The study found no improvement in apnea frequency, snoring, oxygen
saturation, or sleep parameters. A minimal improvement in the ESS
score was noted; in 25 patients, no change or only a mild
decrease in snoring was estimated by the bed partner.
This totals three independent investigations that have been unable to
verify the findings of the original investigative teams. These
independent studies appear to be better designed, with this most recent
being very well done. We must strongly consider the possibility that
the original reports may be incorrect. It may be that only a few
patients derive significant objective benefit from the Nozovent device.
So far, no way to identify those few patients has been found.
During the review process, the authors’ use of the traditional
definition of hypopnea was questioned (a ≥ 50% reduction
in the amplitude of oronasal airflow from baseline lasting at least
10 s, associated with a decrease in O2
saturation of ≥ 4%). It is true that thermal sensors detect apnea
well, but exhalations of 50 to 500 mL (hypopneas) might not exhibit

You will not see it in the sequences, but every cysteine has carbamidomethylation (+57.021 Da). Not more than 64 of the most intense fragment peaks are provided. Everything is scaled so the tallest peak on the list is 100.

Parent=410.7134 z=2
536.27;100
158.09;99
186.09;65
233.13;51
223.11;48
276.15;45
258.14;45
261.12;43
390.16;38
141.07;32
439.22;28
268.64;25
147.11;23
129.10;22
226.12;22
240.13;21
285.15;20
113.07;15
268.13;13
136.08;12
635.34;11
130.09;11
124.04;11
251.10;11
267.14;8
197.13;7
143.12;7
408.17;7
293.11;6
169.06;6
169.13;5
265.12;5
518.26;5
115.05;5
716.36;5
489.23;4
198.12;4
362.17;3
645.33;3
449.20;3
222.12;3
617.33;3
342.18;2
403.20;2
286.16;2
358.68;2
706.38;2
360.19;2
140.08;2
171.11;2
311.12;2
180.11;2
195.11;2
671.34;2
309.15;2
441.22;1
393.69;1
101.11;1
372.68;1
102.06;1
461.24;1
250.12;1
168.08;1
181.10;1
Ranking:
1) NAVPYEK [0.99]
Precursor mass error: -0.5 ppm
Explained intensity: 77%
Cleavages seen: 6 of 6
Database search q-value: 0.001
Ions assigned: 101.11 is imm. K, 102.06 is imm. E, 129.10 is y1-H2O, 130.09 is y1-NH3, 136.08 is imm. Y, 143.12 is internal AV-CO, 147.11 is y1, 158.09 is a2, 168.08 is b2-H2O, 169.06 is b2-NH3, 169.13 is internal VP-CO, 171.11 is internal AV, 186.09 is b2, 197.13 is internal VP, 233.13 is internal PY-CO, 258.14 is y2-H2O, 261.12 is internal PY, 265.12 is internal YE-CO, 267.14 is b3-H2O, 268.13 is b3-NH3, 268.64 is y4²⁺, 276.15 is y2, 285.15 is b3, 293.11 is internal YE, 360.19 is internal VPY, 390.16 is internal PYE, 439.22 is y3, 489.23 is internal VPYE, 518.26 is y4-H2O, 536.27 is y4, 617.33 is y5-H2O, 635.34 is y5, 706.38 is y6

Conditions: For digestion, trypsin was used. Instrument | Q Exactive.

enough variance in temperature to accurately indicate a decrease in
volume. The decision to add a decrease in O2
saturation to the definition has helped ensure that hypoventilation has
actually occurred. However, if that definition were applied in the
clinical practice of sleep medicine, scores of patients might be sent
home without treatment for what is obvious OSAHS.
It may be time to reevaluate the “standard” definition of hypopnea.
Certainly O2 desaturation is a helpful adjunct
when interpreting a reduction of the thermal oronasal airflow tracing,
but the consideration of the following occurrences may also be helpful:
(1) associated arousal, (2) concurrent crescendo snoring (in the
snore-sensor graphic output channel), (3) associated decreases from
baseline snoring (in the snore-sensor graphic output channel), and/or
(4) a repetitive pattern of occurrence consistent with OSAHS.
Schönhofer et al used inductive plethysmography to assess
thoracoabdominal movement. This semiquantitative measure of air
movement should also have been adequate to assess whether or not
hypopnea had occurred without a requirement for a decrease in
O2 saturation. However, the authors’ preference
for the standard definition is understood. Still, it may be time to
consider rethinking the definition of hypopnea for future research.
With up to 45% of middle-aged adults reporting some form of snoring,
the authors correctly point out that the potential market for such
devices is very large. Many patients who report to a sleep disorders
center for evaluation have already tried these devices on their own.
Studies such as the article from Schönhofer et al and the other
investigators allow us to correctly advise our patients that these
devices may only help a few. Such advice might help lead to more prompt
evaluations of sleep-disordered breathing and to the savings of
millions of dollars on devices that, for most patients, have no